Estate planning includes the use of special terms that may be confusing the first time you come across them. To help demystify the estate planning process, the explanations that follow will help you understand common estate planning words and phrases. Rather than providing a list in alphabetical order, our explanations put most of the terms in context, to illustrate when and how they come into play.
A good starting point is explaining exactly what the term estate planning means. When you plan your estate, you create a set of legal documents that protect you, your family, and your assets for the future. An estate plan is a group of documents created with assistance of an experienced attorney. Your plan accomplishes a number of important goals, including:
Each document in your estate plan is specifically tailored to you and your specific needs and goals. Using do-it-yourself (DIY) services or forms is a serious mistake.
Each estate plan is uniquely tailored to the individual who creates it, but all estate plans include some basic documents.
Almost every estate plan includes a Last Will and Testament — commonly referred to as a will. It’s important to emphasize that a will is not an estate plan — those two terms are not synonymous. They have entirely different meanings.
A will is a legal document that takes effect on death and sets out the final wishes of the testator or testatrix (person making the will) in a number of areas, including how property will be distributed after death. People who inherit under a will are the beneficiaries of the estate. A will includes designation of an executor or executrix to handle administration (and probate, if necessary) of the estate after the testator passes away.
A will may give property directly to beneficiaries or provide that assets be distributed through a trust. A pour-over will is one that provides for transfer of assets into a trust on the testator’s death.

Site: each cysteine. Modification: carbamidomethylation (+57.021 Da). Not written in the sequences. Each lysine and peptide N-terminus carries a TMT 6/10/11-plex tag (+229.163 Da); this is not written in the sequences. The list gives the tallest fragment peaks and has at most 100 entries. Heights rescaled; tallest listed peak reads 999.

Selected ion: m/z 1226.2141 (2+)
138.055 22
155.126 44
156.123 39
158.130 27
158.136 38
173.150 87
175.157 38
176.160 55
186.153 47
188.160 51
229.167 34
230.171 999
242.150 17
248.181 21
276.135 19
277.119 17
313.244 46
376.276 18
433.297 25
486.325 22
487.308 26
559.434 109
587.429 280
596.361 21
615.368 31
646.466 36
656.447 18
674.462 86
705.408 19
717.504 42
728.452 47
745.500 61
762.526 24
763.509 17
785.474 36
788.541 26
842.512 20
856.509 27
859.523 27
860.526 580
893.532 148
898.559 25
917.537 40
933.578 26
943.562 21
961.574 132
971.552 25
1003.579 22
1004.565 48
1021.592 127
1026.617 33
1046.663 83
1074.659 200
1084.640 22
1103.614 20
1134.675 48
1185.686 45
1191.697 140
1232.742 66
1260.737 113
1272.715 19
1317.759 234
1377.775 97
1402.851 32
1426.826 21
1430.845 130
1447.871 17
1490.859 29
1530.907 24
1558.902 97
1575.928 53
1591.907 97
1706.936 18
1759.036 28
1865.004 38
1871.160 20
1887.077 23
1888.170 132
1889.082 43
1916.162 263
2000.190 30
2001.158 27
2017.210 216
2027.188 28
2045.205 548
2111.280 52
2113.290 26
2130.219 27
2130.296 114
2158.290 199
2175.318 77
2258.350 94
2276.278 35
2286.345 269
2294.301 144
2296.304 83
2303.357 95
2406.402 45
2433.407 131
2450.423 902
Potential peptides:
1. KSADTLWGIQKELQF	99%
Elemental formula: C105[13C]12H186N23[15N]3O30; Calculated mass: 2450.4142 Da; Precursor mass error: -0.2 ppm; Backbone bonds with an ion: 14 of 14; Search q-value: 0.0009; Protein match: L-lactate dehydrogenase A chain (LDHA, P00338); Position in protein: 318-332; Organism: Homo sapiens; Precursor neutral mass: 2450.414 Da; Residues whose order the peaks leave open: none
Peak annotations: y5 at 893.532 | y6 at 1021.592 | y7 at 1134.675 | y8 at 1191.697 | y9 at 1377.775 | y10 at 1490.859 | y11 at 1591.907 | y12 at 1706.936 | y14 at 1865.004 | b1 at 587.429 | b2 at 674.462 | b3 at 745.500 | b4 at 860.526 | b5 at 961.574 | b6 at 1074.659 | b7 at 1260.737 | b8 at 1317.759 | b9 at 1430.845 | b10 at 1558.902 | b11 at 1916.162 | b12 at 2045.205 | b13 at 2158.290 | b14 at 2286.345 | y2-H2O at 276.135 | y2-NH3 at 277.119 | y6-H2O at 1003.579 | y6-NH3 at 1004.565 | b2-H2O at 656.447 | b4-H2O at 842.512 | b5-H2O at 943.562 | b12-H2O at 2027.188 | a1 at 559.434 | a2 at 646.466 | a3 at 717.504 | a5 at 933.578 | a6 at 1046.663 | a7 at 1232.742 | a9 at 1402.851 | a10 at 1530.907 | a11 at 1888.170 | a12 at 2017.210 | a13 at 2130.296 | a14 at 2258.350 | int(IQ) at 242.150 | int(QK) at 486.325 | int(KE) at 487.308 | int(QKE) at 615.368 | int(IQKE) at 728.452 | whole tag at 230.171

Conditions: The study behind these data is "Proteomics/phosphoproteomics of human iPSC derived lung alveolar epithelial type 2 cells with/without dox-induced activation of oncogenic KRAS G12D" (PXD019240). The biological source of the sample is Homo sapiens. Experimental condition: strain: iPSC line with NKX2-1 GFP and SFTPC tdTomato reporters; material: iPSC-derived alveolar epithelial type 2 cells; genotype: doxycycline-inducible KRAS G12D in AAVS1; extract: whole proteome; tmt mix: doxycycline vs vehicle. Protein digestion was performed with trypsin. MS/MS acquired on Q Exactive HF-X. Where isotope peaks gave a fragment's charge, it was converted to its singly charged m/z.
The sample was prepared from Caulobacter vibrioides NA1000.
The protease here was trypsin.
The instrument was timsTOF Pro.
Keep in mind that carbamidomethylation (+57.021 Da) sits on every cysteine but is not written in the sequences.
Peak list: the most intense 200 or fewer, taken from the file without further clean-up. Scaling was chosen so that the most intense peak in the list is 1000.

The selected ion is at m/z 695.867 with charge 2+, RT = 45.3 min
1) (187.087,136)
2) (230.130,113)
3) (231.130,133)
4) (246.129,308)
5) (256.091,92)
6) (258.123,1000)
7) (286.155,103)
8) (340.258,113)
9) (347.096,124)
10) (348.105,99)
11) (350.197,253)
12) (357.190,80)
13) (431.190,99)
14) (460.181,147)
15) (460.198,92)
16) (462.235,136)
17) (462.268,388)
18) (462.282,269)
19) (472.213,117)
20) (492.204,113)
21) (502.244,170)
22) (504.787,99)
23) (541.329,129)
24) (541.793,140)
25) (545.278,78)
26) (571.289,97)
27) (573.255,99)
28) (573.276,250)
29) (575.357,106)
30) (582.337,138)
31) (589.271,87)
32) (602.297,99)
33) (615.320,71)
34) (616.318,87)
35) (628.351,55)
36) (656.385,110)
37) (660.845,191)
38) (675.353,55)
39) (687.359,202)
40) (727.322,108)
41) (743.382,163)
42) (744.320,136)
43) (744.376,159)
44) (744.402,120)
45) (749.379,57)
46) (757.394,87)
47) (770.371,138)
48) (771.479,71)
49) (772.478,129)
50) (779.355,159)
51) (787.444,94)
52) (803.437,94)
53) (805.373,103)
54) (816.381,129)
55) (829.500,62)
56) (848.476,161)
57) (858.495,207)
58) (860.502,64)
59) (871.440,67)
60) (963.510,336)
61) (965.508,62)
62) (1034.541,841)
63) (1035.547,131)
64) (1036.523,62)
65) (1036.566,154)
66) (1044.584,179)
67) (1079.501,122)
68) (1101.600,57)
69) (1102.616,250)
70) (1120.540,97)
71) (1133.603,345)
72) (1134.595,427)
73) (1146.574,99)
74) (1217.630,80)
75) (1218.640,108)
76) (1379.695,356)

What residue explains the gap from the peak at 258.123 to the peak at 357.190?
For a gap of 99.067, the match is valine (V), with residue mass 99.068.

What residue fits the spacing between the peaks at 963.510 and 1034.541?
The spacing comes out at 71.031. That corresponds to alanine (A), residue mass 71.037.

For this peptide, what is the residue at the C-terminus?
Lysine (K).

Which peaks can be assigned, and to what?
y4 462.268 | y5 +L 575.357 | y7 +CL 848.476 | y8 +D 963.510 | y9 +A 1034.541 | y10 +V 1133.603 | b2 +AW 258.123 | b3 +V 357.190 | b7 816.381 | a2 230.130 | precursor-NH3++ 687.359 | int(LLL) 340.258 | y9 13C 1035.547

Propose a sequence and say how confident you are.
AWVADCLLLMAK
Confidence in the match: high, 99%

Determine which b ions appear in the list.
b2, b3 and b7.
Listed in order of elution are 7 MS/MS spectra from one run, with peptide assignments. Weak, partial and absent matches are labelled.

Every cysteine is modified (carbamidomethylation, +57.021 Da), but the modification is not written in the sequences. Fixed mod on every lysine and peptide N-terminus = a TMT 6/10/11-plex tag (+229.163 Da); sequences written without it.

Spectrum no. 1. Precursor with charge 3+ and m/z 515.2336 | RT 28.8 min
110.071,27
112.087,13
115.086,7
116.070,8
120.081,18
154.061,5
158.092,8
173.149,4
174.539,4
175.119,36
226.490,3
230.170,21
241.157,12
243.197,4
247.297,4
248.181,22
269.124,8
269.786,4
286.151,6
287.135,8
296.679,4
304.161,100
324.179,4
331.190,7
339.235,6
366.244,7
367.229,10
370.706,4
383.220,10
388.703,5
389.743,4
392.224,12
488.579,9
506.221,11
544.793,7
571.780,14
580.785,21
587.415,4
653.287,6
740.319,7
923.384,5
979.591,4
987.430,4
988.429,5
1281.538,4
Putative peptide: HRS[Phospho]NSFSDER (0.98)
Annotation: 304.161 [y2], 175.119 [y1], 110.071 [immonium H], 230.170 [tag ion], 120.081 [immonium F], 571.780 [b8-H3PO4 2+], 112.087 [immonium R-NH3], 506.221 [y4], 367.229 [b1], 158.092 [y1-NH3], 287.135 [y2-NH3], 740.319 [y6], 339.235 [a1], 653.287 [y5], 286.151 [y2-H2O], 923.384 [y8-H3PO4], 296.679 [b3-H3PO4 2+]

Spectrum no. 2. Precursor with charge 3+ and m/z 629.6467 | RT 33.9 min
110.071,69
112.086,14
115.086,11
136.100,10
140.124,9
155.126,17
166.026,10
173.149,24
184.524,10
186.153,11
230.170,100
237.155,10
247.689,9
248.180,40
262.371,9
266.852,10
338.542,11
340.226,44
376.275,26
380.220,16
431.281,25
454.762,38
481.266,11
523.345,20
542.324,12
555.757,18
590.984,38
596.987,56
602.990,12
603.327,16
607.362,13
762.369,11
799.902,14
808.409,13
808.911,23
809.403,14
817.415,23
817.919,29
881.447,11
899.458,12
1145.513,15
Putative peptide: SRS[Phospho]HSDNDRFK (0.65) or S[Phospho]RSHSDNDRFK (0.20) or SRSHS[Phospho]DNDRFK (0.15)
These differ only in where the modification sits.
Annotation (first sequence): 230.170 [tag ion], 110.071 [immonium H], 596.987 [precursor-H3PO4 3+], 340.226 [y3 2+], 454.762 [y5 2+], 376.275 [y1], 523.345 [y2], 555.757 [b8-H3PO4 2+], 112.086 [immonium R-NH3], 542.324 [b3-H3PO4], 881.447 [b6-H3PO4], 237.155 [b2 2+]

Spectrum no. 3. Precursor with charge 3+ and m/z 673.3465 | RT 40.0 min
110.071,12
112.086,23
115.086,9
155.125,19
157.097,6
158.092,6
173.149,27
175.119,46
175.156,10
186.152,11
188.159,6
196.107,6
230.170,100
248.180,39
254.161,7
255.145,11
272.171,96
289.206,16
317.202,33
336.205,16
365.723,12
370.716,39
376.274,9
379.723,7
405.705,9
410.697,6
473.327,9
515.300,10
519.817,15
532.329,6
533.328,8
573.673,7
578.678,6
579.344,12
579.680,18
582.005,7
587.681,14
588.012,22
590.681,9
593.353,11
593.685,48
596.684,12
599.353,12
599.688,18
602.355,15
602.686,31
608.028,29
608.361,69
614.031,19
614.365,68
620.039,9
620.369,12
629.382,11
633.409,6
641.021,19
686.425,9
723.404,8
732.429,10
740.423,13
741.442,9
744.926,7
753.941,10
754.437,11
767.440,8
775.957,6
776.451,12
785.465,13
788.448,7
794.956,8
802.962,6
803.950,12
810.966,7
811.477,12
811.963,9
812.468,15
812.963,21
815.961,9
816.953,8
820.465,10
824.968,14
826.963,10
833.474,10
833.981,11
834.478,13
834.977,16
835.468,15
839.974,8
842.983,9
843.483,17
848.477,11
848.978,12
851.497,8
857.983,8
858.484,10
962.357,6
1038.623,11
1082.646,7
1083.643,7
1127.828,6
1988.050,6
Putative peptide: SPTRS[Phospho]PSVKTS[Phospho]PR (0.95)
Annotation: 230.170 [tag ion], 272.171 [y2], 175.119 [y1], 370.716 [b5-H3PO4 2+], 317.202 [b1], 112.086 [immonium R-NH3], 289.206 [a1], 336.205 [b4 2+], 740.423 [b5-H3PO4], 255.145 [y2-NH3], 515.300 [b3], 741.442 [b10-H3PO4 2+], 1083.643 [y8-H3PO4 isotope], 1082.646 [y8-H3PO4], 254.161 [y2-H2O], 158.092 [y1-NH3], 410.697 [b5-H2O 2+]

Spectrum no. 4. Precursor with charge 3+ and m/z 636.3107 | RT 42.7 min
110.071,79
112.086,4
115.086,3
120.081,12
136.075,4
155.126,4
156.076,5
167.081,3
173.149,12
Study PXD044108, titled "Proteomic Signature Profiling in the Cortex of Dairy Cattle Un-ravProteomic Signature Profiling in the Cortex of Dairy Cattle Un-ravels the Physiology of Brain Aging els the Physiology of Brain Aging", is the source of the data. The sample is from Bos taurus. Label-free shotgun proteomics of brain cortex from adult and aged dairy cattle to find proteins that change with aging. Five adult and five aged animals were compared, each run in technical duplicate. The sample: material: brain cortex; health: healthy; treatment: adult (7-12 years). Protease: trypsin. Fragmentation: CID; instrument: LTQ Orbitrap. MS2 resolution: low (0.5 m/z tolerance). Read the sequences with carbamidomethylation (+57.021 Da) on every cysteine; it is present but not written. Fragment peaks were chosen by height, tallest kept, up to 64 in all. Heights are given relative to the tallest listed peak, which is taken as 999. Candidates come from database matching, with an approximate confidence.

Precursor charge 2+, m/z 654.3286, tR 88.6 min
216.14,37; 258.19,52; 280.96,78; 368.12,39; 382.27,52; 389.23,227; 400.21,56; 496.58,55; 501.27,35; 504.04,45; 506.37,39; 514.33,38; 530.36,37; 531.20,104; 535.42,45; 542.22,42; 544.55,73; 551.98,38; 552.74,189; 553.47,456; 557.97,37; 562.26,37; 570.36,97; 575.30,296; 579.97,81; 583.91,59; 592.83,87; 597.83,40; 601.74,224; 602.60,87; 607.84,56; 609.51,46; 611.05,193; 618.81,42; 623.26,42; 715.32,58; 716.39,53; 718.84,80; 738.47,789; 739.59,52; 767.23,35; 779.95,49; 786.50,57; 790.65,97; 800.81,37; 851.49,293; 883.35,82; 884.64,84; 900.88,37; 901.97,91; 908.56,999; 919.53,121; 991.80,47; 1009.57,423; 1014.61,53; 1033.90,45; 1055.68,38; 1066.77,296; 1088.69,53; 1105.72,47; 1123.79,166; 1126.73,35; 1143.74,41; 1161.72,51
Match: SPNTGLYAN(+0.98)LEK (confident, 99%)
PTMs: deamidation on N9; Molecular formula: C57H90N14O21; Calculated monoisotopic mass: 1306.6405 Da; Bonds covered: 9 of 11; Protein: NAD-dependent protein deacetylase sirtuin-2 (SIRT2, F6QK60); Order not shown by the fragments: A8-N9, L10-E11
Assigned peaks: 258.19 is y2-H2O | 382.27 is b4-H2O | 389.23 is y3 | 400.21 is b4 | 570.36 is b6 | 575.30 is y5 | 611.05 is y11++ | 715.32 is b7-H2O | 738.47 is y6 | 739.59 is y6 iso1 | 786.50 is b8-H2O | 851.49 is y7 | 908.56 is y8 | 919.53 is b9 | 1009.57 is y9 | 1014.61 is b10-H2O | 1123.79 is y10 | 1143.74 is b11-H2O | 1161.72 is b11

Many estate plans include a trust to govern and control distribution of property after death. A trust is established through a specific, separate document in the estate plan, called a trust instrument or trust document.
A trust is a legal arrangement under which the grantor or settlor (the person creating the trust) designates a trustee (an individual or financial entity) to manage and distribute assets according to the terms established in the trust instrument. There are many different types of trusts.
A trustee has fiduciary duties under state and federal law, which means the trustee is legally held to an extremely high standard of care in managing and distributing the assets placed in the trust by the grantor. Individuals who receive distributions from a trust are the beneficiaries of the trust.
The trust instrument establishes the nature of the trust. A trust can be revocable, in which case it can be changed at any time by the grantor/settlor, or it can be irrevocable, so that it cannot be changed (except in limited circumstances). A living trust or inter vivos trust is one that takes effect during the grantor’s lifetime. In a revocable living trust, the grantor typically is also the beneficiary and trustee during his or her lifetime. In contrast, a testamentary trust is one that takes effect on the grantor’s death.
Trusts may also be referred to based on their purpose. Examples are an Asset Protection Trust, Qualified Income Trust (or Miller Trust), Special Needs Trust, Educational Trust, Charitable Trust, and Spendthrift Trust.
Two documents belong in every Georgia estate plan. These documents protect you and your family during your lifetime. Both documents include designation of a person you choose to make decisions on your behalf if you become unable to do so.